The indictment is the document that spells out the charges against you. The indictment is also referred to as the trial information. These formal charges must be filed by the State’s attorney within 45 days of your arrest. If they fail to do this the charges must be dropped.
The arraignment is where you, the defendant, are formally charged with your offense. You are indicted in the court and have your first opportunity to enter a plea of guilty or not guilty before the judge.
Entering a plea in your case is crucial. Do not go forward with this stage of your case with abandon. What you say at your arraignment can forever change your case.
Contact me to discuss what would be the best way to handle the charges against you at the arraignment stage.
Before trial, there can be a lot going on with your case. As the prosecution readies their case against you, I will be working to ensure we are ready to defend their accusations. There are several motions that may be put forth during this time.
Pre-trial motions can include:
Motions to Suppress Evidence: This may be filed if I believe that some of the evidence against you shouldn’t be allowed at trial. We will ask that the judge suppress this evidence.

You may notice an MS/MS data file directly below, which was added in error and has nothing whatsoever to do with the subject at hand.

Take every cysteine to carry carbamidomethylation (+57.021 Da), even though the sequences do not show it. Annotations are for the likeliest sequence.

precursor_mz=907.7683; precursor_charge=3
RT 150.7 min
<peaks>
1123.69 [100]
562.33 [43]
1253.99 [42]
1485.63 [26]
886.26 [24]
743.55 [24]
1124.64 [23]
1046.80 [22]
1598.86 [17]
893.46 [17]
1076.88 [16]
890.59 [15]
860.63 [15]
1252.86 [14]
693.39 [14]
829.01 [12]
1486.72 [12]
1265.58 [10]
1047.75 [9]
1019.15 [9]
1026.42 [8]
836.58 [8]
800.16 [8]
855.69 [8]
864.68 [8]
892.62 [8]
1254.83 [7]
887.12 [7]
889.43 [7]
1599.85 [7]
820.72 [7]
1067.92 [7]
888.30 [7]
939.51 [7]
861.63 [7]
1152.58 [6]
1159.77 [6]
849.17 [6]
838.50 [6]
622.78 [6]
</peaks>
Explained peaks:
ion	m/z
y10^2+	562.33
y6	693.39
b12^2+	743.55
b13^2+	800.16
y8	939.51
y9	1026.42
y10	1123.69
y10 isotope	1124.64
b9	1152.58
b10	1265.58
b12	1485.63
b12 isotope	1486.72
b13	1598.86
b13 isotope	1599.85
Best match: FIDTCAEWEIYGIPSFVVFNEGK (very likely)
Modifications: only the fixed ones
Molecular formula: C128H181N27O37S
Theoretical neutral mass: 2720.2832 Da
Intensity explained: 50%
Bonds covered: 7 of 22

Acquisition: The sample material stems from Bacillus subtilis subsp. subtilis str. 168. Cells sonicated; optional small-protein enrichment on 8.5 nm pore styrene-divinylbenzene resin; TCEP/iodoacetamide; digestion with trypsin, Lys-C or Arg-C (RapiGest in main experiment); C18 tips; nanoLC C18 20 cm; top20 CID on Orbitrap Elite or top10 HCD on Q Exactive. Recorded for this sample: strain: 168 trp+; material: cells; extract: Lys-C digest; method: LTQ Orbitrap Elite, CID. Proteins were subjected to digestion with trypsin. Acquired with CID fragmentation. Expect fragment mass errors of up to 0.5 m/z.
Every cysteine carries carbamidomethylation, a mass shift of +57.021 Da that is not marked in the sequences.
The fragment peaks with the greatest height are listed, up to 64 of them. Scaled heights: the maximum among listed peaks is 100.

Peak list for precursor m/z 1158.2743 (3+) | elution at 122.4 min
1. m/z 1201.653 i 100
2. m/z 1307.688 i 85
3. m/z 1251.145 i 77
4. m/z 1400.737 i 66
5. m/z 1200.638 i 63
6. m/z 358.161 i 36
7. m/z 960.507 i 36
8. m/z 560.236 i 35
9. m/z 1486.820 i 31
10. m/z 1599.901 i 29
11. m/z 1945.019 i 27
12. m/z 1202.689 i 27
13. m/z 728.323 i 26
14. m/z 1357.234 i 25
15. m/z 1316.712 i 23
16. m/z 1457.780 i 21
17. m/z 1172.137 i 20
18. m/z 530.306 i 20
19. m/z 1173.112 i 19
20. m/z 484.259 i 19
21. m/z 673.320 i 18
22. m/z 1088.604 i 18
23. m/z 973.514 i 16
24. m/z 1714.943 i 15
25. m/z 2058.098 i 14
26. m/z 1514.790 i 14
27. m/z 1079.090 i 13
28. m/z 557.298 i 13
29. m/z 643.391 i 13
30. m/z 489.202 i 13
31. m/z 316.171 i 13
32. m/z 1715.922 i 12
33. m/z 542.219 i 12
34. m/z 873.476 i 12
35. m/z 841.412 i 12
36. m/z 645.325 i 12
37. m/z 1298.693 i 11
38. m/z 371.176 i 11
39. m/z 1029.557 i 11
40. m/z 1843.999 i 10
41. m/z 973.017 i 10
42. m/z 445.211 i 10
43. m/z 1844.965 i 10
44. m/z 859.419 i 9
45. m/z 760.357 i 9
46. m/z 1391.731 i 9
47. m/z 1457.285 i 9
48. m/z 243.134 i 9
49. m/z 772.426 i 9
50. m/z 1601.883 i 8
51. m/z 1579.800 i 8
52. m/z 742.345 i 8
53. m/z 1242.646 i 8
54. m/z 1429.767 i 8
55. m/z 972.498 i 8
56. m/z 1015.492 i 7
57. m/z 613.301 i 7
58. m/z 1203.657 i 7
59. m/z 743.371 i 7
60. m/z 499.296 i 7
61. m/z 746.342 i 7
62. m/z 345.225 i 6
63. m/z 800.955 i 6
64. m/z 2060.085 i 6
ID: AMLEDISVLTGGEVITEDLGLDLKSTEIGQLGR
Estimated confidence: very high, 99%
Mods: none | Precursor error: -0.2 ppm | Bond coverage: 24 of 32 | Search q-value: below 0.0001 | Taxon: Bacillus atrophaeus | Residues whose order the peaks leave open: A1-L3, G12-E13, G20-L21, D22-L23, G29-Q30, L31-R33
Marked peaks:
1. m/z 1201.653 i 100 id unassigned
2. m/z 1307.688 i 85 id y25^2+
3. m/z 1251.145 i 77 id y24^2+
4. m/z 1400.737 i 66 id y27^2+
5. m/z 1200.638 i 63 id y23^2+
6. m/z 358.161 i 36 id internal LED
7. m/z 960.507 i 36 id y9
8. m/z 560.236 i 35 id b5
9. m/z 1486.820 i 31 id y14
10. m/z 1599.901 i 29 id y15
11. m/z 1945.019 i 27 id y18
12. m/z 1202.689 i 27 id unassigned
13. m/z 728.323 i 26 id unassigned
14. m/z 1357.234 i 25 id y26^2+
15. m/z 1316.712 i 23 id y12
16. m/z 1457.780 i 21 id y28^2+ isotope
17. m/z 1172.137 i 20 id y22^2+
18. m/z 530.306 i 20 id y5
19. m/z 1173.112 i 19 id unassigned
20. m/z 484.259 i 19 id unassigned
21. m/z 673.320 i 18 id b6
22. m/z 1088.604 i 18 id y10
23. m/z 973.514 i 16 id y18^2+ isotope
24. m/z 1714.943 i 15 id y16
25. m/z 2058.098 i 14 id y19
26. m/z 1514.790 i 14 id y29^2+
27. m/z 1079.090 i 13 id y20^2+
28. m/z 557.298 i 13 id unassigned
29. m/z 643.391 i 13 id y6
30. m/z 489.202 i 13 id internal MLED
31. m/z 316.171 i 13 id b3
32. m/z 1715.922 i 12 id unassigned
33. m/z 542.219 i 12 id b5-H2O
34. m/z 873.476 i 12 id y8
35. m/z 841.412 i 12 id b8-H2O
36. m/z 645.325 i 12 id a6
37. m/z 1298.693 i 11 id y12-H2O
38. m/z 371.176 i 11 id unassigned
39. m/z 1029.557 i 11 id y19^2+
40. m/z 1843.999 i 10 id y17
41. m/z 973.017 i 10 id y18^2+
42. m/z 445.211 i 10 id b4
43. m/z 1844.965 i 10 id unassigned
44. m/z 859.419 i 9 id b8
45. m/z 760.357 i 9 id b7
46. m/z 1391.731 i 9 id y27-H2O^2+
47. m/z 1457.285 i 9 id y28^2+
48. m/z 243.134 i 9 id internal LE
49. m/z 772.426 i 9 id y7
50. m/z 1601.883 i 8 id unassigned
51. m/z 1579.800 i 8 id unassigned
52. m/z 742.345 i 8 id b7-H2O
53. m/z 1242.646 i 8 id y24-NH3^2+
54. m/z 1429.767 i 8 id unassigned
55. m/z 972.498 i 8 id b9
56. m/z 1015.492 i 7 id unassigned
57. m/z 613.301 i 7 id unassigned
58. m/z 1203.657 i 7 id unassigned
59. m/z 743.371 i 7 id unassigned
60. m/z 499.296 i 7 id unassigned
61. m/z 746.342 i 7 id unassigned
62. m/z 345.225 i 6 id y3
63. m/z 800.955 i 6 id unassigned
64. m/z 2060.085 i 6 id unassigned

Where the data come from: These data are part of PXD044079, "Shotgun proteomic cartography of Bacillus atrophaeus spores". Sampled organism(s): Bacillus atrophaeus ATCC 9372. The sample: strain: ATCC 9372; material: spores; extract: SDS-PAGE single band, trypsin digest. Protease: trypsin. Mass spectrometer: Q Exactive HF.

Discovery: Discovery is when I ask the judge to allow me to see what the prosecution is working on against you. This means I may get access to the prosecution’s evidence and witnesses they have planned to use.
Severance: Used when there are multiple defendants, I may request that the court allow your case to be heard separately from your co-defendant’s case.
Nearly all criminal cases in the state of Iowa end with a plea bargain. Very few cases make it to trial and even fewer last to the end of a trial.
A plea agreement or bargain is simply an agreement made between the two parties in a case (defense and prosecution).
In most cases the plea agreement will ask you, the defendant, to plead guilty to all or part of the charges against you in exchange for a reduced sentence, reduced charges, or the promise of probation in lieu of jail time.
Plea bargains can be very useful tools in a criminal case but are not appropriate everytime. Discussing the potential for a plea agreement with your attorney is crucial.
If your case makes it to trial it will follow a basic format. While no two trials are the same, they do share many of the same characteristics and follow the same outline.
- Opening Statements
- Presentation of Evidence
- Closing Statements
Throughout the trial process, the prosecution and the defense take turns. Whenever the prosecution introduces evidence or questions a witness, we (the defense) will have an opportunity to discuss the same evidence and cross examine the witness.
Following closing statements, the judge, or the jury will determine the verdict. If you have a jury trial, they will have to come to a unanimous decision on your guilt or innocence.
If you are found guilty you will not likely be sentenced immediately. Instead, a date will be set in the future for you to return to court for sentencing.
(See my criminal offenses & criminal sentencing page for more details on the sentencing process.)
Ref: IA. St. §801-813